Next sales boosted by hot summer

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Next

This summer’s heatwave led to stronger-than-expected sales at Next in the first six months of the year, the clothing retailer has said.

As a result, Next said it was raising its profit forecast for the year as a whole by £10m to £727m.

However, the company said the UK retail market remained “volatile” and it remained “cautious” in its outlook.

It also highlighted key Brexit-related risks to its business, including higher tariffs on goods imported into the UK.

But it said queues and delays at UK and EU ports as a result of increased customs declarations for other companies posed the biggest risk.

The retailer said it was preparing for the possibility that the UK leaves the EU without a transition period or a free trade agreement in place.

‘Cyclical changes’

Next’s full price sales in the six-month period were up by a better-than-expected 4.5% on last year.

Profit before tax rose by 0.5% to £311.1m, while total group sales were up 3.8% to £1.98bn.

Retail sales fell by 6.9% to £925.1m, but online sales jumped by 16.8% to £892.3m.

“When we issued our August Trading Statement we believed that there was a high risk that the sales gained in July would be offset by losses in August. As it turned out, we did not experience any material loss of sales in August or early September,” chief executive Lord Wolfson said in a statement.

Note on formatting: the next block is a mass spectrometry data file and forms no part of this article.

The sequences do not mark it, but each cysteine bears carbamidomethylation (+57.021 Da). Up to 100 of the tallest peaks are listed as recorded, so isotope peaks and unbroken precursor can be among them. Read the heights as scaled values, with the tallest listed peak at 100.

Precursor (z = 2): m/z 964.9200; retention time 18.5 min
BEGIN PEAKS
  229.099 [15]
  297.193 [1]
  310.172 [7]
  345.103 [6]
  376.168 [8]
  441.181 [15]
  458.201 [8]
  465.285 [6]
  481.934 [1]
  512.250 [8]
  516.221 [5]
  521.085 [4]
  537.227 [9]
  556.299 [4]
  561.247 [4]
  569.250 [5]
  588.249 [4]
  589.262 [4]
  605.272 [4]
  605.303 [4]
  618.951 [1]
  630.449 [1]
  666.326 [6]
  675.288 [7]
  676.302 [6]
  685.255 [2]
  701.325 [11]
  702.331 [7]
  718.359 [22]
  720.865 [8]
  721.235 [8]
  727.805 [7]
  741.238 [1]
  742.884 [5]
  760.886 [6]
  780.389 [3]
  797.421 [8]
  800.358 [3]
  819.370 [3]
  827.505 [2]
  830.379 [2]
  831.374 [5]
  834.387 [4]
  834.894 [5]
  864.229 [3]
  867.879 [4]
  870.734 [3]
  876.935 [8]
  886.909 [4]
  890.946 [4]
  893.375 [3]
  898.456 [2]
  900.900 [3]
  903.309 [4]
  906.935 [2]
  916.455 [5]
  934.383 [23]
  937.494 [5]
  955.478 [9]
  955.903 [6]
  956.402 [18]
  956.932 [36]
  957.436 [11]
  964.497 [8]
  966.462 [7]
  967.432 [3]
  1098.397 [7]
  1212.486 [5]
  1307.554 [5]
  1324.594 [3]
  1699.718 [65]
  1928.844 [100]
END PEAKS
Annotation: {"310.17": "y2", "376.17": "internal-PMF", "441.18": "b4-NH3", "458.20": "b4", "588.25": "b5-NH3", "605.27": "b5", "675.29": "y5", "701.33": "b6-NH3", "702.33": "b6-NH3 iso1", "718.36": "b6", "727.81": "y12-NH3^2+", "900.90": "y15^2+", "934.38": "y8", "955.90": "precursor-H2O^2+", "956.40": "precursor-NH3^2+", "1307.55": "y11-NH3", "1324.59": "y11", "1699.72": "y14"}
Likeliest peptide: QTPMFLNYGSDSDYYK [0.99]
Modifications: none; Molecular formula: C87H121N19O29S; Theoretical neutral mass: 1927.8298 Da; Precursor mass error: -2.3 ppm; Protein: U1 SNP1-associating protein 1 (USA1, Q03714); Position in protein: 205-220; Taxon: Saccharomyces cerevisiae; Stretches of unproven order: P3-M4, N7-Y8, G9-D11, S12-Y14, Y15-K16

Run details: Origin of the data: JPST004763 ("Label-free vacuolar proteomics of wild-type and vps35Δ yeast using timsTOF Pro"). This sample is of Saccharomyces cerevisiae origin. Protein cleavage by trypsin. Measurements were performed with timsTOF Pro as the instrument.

However, he added: “The UK retail market remains volatile, subject to powerful structural and cyclical changes. Many of these headwinds have not abated. As expected, sales in our stores (which now account for just under half of our turnover) continue to be challenging.”

Last week, menswear chain Moss Bros said its sales had suffered because of the hot summer.

Brexit planning

Next said it was “well advanced” in its preparations in case a free-trade agreement is not in place by the time of Brexit next March.

But it said the no-deal risks do not pose a “material threat to the ongoing operations and profitability” of Next in the UK or EU.

Next said in the “unlikely event” that free-trade agreements were not put in place, the cost of goods could rise by up to about £20m, which would add less than 0.5% to its prices.